Talk:Lady Catherine Grey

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I believe she was not universally always known as Lady, and I believe she is recognizable without it. Therefore "Lady" shuld not be included in the article title (as the requirement for such inclusion is: person if universally recognised with it and their name is unrecognisable without it). It seems to me that recently, there has been sort of campaign by some users to put titulary into headings, without any solid support from naming conventions, and this here apparently is a part of such campaign. 02:34, 19 July 2005 (UTC)

Dear Arrigo (and please remember to sign your name on all comments) I moved the page in accordance with naming conventions, which were discussed at length and agreed before you arrived on this project. You will note that the pages for her sisters, Lady Jane Grey and Lady Mary Grey, are similarly named, and the previous name of the article was inconsistent. Deb 21:57, 19 July 2005 (UTC)

Firstly, I signed using four tildes. Your further demands (if exist) for signature are unfounded, and only make you appear worse.

I have read the agreed naming conventions, which clearly state that "lady" is included "if person is universally recognised with it and their name is unrecognisable without it". It is not very far to think that you Deb actually do not understand very much of the convention. And we others do not need to follow your ideas nor your "own" conventions, whatever such are.

It might be that Jane Grey and Mary Grey are in wrong location. Certainly, their locations are no argument here - sisters are not always known similarly.

Your tone in the comment reminds me of the thought of "the troll who got there first". 23:28, 19 July 2005 (UTC)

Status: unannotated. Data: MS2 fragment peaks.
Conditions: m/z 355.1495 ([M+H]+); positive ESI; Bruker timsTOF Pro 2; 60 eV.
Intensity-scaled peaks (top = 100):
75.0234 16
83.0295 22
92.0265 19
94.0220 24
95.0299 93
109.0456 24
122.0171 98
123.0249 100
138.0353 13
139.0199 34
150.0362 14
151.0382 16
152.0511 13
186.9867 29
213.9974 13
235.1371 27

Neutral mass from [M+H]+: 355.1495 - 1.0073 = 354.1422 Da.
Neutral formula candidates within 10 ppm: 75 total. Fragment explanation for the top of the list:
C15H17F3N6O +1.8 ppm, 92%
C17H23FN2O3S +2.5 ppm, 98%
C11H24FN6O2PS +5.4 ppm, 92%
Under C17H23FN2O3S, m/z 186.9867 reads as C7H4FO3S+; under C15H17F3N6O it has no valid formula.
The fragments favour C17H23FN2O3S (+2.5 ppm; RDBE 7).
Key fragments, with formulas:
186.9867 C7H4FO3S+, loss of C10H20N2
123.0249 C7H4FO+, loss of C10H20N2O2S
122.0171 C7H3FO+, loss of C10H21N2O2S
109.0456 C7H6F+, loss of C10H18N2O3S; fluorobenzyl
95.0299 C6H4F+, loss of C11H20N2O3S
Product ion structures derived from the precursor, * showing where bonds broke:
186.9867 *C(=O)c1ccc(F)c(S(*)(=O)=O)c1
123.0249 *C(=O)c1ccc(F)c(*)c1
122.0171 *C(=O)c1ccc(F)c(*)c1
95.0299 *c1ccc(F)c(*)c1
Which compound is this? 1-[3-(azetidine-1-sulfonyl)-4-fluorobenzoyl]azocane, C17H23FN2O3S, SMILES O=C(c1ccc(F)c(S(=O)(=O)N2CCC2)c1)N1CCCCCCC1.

Name in published primaries[edit]

Thomas Randolph's letter 23 September 1560 refers 'the Lady Catherine, daughter to the late Duchess of Suffolk (CSP Scot., i, 483), CSPF Elizabeth (1559-60), 3, has 'L. K' ! Irrelevant to this discussion, Lady Catherine or Lady Katherine / +/- Grey, all that matters is that the person is uniquely designated in their article title, as we can all set links in other articles as we prefer. Unoquha (talk) 19:40, 12 May 2010 (UTC)


I think the earlier renaming was without any voting. Consistency is no reason if those other articles are in wrong places, and they may. We do not need to be "consistently wrong". Arrigo 12:55, 22 July 2005 (UTC)

I have reverted this change. Deb 16:21, 22 July 2005 (UTC)

Background of the case: the naming convention 6 for other non-royal names states "Courtesy titles (also referred to as an honorific prefix)² such as Lord or Lady differ from full titles because unlike full titles they are included as part of the personal name, often from birth. As such, they should be included in the article title if a person is universally recognised with it and their name is unrecognisable without it. For example, the late nineteenth century British politician Lord Frederick Cavendish was always known by that form of name, never simply Frederick Cavendish. Using the latter form would produce a name that would be unrecognisable to anyone searching for a page on Cavendish. Similarly, Lady Gregory, the Irish playwright, is more recognisable to readers than Augusta Gregory."

You seem to feel you are some kind of arbiter here. You are not, and no one owes you an explanation. If you want facts, go and look at google. In the meantime, please remember to sign your posts. Deb 11:40, 23 July 2005 (UTC)

Related Text[edit]